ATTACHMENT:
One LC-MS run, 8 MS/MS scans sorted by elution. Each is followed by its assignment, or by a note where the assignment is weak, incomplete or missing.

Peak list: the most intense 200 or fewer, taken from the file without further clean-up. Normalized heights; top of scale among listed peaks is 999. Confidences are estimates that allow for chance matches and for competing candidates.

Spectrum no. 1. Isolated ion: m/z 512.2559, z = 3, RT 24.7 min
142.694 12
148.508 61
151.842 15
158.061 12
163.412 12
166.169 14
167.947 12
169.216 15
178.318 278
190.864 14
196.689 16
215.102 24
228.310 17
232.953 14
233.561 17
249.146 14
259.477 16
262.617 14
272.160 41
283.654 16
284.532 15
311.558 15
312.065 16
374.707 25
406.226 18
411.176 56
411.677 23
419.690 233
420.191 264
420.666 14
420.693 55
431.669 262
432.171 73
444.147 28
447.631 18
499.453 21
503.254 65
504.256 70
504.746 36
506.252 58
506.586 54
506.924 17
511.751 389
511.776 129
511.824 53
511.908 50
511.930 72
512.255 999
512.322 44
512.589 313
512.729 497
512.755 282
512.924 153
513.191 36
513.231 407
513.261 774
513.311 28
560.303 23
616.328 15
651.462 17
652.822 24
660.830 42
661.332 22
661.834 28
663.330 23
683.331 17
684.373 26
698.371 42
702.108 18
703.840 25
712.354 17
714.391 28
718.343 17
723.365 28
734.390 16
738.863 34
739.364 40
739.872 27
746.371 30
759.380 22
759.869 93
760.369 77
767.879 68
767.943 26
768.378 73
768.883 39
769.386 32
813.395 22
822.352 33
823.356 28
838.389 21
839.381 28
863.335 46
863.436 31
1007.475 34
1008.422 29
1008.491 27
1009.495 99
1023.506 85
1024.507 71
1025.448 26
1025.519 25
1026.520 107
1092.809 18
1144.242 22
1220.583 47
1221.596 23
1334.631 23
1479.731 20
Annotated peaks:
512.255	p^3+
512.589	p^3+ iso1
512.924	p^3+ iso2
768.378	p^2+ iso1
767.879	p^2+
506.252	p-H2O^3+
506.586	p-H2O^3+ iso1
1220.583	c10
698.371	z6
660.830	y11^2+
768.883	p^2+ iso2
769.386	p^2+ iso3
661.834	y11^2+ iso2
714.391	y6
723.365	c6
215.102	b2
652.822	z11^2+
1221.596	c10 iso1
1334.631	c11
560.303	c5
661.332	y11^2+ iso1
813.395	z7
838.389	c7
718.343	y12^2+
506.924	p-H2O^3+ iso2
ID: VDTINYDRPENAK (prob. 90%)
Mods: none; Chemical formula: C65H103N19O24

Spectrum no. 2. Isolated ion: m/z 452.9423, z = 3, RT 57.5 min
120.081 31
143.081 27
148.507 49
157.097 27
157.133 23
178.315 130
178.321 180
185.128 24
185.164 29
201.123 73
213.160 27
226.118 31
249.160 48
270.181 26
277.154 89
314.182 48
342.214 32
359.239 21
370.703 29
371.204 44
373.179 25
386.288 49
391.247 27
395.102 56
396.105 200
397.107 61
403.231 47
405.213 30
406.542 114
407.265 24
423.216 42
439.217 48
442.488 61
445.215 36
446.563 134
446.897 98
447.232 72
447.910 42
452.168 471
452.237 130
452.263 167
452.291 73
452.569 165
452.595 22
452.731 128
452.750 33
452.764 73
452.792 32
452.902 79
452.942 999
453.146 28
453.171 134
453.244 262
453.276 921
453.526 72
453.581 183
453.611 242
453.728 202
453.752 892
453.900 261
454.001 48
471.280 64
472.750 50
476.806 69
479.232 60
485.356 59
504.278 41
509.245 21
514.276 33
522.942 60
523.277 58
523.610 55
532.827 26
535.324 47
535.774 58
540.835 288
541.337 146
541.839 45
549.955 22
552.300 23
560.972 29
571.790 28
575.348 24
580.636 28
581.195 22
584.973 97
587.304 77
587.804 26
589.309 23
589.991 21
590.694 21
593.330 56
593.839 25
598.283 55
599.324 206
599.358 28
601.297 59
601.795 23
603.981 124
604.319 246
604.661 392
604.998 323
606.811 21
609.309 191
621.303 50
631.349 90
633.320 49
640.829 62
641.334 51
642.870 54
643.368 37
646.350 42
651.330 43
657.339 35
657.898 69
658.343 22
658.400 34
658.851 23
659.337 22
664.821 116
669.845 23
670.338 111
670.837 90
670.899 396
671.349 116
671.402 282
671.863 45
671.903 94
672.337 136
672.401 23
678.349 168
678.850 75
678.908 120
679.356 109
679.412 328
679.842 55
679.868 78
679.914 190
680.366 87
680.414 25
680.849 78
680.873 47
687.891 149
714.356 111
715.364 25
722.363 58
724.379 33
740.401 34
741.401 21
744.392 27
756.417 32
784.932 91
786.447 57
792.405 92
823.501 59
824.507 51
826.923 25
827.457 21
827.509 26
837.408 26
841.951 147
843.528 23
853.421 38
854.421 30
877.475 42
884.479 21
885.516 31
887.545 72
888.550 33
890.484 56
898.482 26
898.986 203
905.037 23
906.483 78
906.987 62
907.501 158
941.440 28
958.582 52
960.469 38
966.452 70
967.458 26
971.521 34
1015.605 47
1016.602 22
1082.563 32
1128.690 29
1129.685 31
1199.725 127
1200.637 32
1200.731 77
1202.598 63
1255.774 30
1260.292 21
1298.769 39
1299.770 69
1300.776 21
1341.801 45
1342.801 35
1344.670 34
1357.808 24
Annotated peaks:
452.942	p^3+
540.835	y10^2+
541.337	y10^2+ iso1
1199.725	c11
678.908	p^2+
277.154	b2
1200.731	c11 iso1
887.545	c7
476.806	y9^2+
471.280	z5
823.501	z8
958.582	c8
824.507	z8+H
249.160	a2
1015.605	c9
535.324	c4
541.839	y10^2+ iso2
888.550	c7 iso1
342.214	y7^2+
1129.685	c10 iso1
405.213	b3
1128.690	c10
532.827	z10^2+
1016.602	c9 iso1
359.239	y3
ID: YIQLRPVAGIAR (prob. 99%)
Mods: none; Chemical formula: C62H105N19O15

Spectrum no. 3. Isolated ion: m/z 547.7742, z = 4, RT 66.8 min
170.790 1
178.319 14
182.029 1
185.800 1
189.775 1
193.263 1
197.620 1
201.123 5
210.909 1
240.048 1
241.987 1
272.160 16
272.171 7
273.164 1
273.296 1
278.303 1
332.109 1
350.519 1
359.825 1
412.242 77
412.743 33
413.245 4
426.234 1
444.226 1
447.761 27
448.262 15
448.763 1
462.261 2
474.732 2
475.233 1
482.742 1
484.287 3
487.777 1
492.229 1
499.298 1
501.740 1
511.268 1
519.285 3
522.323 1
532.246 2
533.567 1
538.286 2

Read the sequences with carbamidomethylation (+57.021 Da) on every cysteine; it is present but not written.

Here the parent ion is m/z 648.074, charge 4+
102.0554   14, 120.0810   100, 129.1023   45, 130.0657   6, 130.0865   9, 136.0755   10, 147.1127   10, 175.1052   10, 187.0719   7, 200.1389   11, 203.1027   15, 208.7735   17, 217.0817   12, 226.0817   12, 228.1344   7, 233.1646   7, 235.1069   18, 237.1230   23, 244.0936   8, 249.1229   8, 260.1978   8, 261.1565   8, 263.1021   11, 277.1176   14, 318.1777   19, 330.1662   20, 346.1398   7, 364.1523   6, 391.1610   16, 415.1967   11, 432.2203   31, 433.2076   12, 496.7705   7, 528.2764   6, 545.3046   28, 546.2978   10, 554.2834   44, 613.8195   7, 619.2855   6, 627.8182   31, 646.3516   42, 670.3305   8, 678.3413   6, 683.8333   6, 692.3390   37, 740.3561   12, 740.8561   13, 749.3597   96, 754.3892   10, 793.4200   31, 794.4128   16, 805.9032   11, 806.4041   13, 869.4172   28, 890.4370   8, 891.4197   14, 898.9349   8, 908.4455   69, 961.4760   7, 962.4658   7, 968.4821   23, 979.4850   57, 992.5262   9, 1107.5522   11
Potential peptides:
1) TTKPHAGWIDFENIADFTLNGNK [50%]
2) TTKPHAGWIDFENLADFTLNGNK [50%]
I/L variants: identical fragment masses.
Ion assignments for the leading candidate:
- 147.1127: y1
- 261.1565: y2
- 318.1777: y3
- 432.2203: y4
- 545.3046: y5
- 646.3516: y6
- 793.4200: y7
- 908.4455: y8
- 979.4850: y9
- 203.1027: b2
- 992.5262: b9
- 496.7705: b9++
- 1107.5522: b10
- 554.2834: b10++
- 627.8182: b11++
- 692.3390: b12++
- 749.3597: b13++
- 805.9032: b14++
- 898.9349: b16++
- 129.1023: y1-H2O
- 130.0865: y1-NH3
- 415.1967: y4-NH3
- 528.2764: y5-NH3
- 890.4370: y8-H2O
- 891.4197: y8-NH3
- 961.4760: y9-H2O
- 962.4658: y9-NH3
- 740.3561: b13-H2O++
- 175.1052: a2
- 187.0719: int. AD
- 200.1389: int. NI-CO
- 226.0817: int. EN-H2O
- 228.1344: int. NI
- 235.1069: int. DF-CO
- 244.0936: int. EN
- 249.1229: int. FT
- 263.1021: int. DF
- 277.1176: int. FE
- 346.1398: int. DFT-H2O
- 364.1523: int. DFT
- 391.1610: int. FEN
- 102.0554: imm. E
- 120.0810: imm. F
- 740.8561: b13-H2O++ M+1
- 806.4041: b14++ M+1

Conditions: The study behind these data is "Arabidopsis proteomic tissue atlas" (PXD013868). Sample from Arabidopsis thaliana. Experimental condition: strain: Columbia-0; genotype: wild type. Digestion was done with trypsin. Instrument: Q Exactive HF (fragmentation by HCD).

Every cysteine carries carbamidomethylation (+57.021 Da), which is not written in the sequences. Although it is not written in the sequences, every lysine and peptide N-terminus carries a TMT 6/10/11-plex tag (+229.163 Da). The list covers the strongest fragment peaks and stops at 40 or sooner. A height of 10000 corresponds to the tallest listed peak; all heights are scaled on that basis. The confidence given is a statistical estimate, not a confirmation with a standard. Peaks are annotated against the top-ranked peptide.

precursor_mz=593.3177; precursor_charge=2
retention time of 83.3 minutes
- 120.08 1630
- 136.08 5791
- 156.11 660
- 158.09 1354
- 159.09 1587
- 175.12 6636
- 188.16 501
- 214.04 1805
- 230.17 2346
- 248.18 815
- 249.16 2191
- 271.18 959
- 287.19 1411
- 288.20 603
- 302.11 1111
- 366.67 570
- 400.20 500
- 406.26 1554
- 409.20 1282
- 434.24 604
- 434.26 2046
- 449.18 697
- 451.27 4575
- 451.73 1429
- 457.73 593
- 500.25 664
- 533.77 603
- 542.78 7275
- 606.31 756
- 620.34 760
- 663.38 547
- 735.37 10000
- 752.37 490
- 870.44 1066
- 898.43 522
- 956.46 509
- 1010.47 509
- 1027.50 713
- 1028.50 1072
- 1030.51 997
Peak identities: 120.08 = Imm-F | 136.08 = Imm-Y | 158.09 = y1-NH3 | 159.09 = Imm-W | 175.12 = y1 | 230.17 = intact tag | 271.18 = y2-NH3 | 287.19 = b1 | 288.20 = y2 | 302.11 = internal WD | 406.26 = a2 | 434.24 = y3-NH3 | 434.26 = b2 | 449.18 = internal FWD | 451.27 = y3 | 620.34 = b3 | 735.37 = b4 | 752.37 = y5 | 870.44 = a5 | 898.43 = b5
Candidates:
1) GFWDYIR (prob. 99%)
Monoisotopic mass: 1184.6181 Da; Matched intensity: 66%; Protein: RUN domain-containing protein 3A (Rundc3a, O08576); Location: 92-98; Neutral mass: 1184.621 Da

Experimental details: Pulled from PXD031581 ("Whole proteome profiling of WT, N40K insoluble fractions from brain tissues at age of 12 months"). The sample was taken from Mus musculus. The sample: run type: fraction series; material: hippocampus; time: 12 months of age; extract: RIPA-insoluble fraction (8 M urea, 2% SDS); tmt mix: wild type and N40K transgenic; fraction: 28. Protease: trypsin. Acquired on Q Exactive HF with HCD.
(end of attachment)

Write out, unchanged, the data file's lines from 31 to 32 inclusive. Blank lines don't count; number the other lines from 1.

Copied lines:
419.690 233
420.191 264